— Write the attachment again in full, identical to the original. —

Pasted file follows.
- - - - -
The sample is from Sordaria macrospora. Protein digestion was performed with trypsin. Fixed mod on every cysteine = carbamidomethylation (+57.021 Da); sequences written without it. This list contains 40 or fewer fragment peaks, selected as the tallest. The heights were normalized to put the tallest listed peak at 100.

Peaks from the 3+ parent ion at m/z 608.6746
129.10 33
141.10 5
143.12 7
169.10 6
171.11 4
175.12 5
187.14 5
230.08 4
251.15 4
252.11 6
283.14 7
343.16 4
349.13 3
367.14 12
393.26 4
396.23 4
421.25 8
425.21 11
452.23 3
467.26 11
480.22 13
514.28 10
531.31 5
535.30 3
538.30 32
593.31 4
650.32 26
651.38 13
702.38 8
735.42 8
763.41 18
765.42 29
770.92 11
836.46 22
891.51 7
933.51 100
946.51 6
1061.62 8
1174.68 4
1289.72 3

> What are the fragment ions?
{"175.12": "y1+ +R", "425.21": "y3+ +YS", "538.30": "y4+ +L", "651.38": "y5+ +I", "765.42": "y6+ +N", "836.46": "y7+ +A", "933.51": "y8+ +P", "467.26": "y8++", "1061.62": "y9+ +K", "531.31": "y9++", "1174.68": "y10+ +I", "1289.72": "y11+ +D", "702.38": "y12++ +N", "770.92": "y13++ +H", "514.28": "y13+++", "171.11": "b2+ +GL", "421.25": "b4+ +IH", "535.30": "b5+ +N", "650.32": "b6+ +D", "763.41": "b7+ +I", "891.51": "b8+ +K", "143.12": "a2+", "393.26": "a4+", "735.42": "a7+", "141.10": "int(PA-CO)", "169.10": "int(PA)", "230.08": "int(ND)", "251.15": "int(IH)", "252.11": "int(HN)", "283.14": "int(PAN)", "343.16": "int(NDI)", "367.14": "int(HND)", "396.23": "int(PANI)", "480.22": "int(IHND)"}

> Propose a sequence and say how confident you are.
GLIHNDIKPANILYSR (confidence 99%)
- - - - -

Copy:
The sample is from Sordaria macrospora. Protein digestion was performed with trypsin. Fixed mod on every cysteine = carbamidomethylation (+57.021 Da); sequences written without it. This list contains 40 or fewer fragment peaks, selected as the tallest. The heights were normalized to put the tallest listed peak at 100.

Peaks from the 3+ parent ion at m/z 608.6746
129.10 33
141.10 5
143.12 7
169.10 6
171.11 4
175.12 5
187.14 5
230.08 4
251.15 4
252.11 6
283.14 7
343.16 4
349.13 3
367.14 12
393.26 4
396.23 4
421.25 8
425.21 11
452.23 3
467.26 11
480.22 13
514.28 10
531.31 5
535.30 3
538.30 32
593.31 4
650.32 26
651.38 13
702.38 8
735.42 8
763.41 18
765.42 29
770.92 11
836.46 22
891.51 7
933.51 100
946.51 6
1061.62 8
1174.68 4
1289.72 3

> What are the fragment ions?
{"175.12": "y1+ +R", "425.21": "y3+ +YS", "538.30": "y4+ +L", "651.38": "y5+ +I", "765.42": "y6+ +N", "836.46": "y7+ +A", "933.51": "y8+ +P", "467.26": "y8++", "1061.62": "y9+ +K", "531.31": "y9++", "1174.68": "y10+ +I", "1289.72": "y11+ +D", "702.38": "y12++ +N", "770.92": "y13++ +H", "514.28": "y13+++", "171.11": "b2+ +GL", "421.25": "b4+ +IH", "535.30": "b5+ +N", "650.32": "b6+ +D", "763.41": "b7+ +I", "891.51": "b8+ +K", "143.12": "a2+", "393.26": "a4+", "735.42": "a7+", "141.10": "int(PA-CO)", "169.10": "int(PA)", "230.08": "int(ND)", "251.15": "int(IH)", "252.11": "int(HN)", "283.14": "int(PAN)", "343.16": "int(NDI)", "367.14": "int(HND)", "396.23": "int(PANI)", "480.22": "int(IHND)"}

> Propose a sequence and say how confident you are.
GLIHNDIKPANILYSR (confidence 99%)